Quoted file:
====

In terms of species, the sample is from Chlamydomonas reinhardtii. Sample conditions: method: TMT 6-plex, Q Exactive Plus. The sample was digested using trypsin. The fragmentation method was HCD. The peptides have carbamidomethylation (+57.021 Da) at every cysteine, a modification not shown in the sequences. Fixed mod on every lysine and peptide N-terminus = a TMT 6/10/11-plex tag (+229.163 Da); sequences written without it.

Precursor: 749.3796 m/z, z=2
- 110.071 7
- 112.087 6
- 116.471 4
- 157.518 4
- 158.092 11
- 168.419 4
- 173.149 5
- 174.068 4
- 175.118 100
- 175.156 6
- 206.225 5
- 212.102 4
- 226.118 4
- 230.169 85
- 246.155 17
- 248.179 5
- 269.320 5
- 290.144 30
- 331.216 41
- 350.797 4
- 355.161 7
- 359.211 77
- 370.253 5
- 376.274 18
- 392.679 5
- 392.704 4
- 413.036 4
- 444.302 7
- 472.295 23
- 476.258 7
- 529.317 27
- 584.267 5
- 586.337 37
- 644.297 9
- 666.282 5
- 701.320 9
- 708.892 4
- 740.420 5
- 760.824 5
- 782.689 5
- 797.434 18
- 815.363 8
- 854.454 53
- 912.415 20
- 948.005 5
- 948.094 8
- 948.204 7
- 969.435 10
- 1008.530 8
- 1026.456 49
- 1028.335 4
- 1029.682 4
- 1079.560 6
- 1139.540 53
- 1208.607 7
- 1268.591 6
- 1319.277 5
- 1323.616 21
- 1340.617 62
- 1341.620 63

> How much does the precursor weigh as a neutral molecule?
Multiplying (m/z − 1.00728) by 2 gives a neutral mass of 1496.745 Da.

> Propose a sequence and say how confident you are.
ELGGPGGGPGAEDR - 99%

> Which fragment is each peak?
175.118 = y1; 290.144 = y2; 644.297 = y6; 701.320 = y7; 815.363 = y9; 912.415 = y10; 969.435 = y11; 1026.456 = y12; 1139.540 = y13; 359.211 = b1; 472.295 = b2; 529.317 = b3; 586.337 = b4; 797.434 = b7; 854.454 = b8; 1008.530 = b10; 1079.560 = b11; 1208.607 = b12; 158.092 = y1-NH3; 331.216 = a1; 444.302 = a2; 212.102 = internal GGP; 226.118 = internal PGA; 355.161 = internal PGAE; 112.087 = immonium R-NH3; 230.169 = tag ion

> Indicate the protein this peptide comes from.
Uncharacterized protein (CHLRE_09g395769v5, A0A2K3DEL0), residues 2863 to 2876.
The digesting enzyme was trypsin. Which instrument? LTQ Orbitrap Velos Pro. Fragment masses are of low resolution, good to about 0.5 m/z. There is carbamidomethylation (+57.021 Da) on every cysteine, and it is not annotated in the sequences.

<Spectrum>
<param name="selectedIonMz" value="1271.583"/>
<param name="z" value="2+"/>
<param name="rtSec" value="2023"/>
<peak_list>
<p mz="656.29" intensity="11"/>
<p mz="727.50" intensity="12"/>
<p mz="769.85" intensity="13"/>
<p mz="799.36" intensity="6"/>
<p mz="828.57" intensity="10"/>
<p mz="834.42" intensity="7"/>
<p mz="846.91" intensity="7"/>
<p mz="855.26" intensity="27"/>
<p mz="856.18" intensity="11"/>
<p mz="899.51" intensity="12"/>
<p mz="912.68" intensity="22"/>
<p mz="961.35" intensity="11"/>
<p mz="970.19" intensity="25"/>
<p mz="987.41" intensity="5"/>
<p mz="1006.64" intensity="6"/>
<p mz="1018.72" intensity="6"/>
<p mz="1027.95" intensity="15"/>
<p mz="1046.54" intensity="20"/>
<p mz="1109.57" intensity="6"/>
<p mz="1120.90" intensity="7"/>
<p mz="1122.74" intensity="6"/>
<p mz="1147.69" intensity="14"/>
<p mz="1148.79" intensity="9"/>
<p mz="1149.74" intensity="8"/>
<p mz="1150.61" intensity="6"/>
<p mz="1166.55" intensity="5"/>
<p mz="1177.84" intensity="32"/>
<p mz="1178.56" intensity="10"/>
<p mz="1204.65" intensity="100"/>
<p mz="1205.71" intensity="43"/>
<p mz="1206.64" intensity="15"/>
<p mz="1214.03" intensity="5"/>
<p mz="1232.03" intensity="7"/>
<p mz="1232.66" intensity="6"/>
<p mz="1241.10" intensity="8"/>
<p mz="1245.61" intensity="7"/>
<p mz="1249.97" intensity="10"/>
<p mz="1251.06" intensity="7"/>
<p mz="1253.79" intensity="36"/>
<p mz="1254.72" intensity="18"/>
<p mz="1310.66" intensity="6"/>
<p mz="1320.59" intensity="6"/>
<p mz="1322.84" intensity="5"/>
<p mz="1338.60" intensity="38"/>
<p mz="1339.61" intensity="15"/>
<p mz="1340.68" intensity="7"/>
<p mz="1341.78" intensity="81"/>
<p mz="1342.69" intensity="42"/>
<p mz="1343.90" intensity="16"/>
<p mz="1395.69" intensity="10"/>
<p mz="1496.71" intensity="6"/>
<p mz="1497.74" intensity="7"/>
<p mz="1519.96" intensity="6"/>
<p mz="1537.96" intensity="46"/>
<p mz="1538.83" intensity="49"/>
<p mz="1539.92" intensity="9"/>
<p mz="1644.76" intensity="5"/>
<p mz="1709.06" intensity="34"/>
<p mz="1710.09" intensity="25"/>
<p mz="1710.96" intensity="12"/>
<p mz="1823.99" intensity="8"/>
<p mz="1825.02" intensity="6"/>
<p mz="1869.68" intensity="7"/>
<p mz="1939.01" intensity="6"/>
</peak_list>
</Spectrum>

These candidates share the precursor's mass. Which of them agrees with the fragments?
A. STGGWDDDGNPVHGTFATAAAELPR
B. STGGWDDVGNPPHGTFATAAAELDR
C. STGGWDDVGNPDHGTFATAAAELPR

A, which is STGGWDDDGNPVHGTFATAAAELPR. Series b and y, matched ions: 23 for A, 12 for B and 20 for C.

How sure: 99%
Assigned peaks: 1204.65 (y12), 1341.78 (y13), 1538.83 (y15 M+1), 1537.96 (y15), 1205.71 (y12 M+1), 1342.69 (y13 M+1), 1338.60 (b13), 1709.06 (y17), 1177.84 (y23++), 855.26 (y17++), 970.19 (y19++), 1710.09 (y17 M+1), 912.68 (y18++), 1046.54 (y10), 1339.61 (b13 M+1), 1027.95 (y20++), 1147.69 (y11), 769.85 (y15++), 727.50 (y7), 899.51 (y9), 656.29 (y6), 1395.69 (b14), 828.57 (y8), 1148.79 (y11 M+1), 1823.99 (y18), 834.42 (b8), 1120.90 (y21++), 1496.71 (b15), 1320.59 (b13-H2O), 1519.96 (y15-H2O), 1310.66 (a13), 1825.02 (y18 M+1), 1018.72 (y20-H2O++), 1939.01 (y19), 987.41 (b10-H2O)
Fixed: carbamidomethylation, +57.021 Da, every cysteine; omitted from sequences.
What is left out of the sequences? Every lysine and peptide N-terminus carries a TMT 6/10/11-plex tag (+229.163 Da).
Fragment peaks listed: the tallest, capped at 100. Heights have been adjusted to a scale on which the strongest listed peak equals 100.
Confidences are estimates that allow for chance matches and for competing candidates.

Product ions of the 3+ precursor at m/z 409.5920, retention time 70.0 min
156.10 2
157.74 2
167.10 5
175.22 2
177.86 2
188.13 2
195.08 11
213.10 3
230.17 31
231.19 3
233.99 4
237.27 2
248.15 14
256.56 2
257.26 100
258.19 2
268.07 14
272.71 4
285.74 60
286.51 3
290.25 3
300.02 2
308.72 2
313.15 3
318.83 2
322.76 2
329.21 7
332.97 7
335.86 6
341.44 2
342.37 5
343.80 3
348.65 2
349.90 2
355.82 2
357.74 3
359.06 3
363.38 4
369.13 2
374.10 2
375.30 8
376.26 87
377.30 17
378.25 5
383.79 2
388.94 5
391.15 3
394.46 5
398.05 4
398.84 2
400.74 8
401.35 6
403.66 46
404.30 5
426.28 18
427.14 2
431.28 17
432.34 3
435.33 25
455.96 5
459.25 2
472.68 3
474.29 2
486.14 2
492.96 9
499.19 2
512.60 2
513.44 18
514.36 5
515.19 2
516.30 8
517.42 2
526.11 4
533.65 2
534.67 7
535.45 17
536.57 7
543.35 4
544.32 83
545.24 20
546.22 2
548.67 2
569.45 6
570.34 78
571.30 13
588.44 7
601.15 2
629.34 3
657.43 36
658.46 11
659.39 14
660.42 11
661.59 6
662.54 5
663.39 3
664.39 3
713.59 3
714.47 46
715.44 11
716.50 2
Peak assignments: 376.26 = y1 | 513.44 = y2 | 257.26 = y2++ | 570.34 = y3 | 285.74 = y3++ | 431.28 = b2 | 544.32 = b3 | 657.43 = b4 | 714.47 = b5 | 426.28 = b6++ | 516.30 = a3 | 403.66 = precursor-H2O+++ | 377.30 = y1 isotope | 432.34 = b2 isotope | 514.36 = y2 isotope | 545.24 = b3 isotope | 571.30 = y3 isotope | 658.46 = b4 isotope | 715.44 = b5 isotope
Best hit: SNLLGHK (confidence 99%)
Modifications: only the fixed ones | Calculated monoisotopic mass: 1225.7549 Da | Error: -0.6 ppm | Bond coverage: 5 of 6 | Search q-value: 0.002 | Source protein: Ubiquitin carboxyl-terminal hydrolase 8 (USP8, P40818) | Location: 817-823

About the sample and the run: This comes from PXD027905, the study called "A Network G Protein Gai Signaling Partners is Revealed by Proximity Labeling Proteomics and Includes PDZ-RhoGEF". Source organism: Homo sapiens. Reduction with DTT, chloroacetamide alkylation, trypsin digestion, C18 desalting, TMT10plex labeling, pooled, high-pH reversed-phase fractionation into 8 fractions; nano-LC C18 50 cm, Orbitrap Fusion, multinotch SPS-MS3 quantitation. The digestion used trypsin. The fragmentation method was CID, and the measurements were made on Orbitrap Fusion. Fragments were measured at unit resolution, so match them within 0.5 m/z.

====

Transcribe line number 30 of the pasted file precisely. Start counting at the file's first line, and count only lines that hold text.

- 444.302 7